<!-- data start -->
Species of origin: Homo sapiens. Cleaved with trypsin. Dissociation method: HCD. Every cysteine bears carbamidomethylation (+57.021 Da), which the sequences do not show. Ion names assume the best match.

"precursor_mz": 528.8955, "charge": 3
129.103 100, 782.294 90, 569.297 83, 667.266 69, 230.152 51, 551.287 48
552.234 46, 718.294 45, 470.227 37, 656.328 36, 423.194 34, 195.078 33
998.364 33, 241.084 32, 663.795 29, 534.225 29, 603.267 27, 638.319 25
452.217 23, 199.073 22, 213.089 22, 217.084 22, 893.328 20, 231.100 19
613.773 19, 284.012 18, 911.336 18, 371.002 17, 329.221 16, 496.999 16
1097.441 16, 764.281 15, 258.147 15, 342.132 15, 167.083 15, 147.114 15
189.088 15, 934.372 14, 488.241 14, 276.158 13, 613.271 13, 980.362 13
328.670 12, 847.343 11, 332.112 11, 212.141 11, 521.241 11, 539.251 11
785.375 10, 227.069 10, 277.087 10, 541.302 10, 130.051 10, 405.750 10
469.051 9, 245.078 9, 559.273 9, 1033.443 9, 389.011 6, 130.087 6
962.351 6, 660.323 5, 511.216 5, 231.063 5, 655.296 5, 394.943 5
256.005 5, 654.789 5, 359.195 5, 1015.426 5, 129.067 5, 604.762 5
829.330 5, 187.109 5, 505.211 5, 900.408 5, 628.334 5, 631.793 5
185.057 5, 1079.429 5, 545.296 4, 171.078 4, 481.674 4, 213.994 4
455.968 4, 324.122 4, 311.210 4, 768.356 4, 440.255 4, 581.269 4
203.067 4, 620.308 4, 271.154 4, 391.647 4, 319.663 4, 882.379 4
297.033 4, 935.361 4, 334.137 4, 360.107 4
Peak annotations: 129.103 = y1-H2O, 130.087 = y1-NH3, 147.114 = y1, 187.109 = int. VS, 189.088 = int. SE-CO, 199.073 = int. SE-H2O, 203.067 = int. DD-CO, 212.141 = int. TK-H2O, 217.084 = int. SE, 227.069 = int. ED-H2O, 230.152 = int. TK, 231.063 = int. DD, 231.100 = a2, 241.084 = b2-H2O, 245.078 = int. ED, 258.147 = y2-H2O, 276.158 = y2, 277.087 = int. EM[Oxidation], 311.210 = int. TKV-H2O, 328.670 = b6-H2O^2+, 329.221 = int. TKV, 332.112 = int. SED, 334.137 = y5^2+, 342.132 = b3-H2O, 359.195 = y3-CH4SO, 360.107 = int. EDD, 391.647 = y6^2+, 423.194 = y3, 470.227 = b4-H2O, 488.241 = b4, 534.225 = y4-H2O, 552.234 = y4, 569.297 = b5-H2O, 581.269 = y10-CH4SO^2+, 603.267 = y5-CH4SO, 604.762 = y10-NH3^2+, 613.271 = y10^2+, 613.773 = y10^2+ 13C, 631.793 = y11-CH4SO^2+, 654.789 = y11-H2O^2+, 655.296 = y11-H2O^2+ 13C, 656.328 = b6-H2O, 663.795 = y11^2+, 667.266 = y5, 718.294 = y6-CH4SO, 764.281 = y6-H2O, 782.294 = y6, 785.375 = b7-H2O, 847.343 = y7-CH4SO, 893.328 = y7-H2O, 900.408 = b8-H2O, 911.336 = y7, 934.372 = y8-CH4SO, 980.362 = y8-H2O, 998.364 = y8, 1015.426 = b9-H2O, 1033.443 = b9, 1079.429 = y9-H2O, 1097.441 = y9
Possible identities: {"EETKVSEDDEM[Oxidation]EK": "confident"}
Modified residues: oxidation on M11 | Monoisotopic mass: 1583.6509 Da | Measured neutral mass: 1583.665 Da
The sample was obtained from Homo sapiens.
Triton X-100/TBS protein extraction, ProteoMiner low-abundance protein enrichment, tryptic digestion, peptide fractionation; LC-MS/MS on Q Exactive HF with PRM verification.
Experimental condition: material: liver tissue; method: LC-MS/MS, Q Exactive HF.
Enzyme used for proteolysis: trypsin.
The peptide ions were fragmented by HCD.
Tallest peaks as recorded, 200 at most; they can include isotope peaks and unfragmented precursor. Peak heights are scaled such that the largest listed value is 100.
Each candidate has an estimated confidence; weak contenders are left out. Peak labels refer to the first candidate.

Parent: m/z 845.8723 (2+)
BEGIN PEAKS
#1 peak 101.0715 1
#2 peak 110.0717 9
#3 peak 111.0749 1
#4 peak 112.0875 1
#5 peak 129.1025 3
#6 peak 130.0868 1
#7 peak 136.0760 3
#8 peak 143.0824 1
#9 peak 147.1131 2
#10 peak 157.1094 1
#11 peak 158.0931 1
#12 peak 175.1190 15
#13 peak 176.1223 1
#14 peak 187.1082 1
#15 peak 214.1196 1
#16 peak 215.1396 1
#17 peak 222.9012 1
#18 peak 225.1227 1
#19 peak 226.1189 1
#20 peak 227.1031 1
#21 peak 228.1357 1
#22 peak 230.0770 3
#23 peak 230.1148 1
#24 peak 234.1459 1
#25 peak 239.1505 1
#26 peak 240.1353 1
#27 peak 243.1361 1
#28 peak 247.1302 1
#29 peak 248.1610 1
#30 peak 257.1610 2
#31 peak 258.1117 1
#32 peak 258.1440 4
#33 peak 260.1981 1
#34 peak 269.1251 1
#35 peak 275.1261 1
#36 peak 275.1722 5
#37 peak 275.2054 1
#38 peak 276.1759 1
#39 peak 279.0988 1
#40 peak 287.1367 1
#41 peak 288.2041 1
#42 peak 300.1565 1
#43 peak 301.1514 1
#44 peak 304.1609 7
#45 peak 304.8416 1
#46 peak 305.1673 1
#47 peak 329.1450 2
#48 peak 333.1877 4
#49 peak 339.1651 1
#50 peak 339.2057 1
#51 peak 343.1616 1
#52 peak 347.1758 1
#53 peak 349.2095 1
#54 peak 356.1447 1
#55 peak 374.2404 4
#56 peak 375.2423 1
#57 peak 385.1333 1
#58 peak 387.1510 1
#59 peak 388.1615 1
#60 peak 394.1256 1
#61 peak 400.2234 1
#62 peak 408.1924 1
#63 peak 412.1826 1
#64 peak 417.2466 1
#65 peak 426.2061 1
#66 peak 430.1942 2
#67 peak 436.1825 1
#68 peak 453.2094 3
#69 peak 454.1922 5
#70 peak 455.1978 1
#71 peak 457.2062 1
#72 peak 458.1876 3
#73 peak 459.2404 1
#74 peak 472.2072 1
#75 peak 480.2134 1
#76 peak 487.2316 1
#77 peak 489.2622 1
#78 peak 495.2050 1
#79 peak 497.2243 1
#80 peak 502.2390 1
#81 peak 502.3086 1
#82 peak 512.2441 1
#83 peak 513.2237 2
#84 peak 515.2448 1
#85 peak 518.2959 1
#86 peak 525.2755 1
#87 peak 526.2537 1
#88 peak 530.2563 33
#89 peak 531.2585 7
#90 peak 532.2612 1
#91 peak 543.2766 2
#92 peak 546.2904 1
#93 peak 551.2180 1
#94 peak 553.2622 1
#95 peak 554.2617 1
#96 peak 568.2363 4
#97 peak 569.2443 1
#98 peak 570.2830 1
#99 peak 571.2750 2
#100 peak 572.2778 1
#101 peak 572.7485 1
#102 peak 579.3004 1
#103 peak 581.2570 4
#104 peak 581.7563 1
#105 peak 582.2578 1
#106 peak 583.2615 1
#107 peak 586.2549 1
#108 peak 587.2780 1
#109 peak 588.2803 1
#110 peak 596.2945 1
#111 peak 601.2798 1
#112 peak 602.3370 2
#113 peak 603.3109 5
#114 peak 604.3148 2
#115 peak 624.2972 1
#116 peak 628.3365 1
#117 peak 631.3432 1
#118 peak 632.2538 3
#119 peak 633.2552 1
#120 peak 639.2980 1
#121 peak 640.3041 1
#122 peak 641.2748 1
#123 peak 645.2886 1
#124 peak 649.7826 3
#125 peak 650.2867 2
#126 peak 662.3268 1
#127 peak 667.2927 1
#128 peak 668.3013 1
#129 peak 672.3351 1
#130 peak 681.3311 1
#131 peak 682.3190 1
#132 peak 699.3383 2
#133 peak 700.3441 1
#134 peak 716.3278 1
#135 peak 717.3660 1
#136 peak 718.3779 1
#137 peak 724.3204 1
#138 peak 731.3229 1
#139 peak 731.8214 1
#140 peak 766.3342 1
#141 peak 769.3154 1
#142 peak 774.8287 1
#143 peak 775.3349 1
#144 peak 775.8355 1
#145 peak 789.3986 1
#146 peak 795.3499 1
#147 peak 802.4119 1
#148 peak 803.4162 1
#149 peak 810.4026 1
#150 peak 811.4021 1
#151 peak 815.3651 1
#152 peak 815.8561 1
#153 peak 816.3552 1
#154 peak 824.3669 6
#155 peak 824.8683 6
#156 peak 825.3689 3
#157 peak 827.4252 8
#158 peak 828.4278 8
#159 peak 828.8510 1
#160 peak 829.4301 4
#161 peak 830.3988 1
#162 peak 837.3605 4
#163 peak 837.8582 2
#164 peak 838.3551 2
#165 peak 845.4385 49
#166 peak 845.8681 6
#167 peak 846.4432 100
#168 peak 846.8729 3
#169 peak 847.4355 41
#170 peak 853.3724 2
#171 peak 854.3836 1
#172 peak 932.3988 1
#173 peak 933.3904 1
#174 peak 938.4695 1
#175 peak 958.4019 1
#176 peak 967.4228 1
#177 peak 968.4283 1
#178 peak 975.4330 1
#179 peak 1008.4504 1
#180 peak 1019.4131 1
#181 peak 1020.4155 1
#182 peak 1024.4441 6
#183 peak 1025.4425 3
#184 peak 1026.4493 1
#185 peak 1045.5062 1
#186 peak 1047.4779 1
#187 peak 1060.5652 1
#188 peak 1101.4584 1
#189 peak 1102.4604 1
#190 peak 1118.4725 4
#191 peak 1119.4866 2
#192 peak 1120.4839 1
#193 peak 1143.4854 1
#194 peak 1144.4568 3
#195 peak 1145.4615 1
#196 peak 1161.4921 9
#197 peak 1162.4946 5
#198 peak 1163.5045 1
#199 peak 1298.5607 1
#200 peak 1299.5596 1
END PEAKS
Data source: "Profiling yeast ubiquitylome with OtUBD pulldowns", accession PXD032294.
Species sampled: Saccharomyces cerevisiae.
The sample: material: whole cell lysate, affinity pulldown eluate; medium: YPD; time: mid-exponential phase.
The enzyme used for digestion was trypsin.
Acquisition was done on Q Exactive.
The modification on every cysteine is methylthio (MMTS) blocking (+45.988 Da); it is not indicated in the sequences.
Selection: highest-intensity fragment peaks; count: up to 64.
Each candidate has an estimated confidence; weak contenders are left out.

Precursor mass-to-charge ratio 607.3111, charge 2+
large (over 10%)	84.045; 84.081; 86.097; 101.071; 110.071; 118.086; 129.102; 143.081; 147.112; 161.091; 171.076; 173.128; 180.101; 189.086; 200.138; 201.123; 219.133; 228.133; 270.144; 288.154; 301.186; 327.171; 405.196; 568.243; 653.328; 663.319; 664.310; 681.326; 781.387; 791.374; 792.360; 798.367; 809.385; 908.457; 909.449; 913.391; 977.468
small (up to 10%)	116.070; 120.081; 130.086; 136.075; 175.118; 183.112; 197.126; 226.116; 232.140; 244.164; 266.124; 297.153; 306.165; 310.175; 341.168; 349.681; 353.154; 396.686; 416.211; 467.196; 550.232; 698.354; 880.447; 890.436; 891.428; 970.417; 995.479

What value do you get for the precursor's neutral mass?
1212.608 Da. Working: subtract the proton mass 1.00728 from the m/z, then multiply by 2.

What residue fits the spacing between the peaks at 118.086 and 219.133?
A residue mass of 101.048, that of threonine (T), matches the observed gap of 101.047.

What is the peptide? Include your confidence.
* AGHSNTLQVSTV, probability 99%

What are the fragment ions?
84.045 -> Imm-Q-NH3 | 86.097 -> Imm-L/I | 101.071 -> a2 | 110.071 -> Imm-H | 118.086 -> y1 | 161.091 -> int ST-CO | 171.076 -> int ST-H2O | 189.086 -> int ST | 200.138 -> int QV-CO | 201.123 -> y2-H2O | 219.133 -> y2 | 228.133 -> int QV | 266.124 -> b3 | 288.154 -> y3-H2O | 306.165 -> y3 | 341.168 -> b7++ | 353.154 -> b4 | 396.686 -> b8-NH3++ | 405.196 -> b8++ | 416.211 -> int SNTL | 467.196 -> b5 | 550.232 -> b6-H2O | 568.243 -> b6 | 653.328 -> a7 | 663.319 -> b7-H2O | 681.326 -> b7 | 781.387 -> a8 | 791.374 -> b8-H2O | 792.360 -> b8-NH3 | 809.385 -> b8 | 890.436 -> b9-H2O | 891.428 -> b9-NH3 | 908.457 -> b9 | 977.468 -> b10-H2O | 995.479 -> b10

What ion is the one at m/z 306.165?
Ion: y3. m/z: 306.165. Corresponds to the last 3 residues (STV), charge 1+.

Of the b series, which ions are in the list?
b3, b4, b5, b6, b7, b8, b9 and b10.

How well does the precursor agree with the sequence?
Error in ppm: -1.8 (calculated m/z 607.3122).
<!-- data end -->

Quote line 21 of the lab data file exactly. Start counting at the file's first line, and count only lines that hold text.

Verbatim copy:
Possible identities: {"EETKVSEDDEM[Oxidation]EK": "confident"}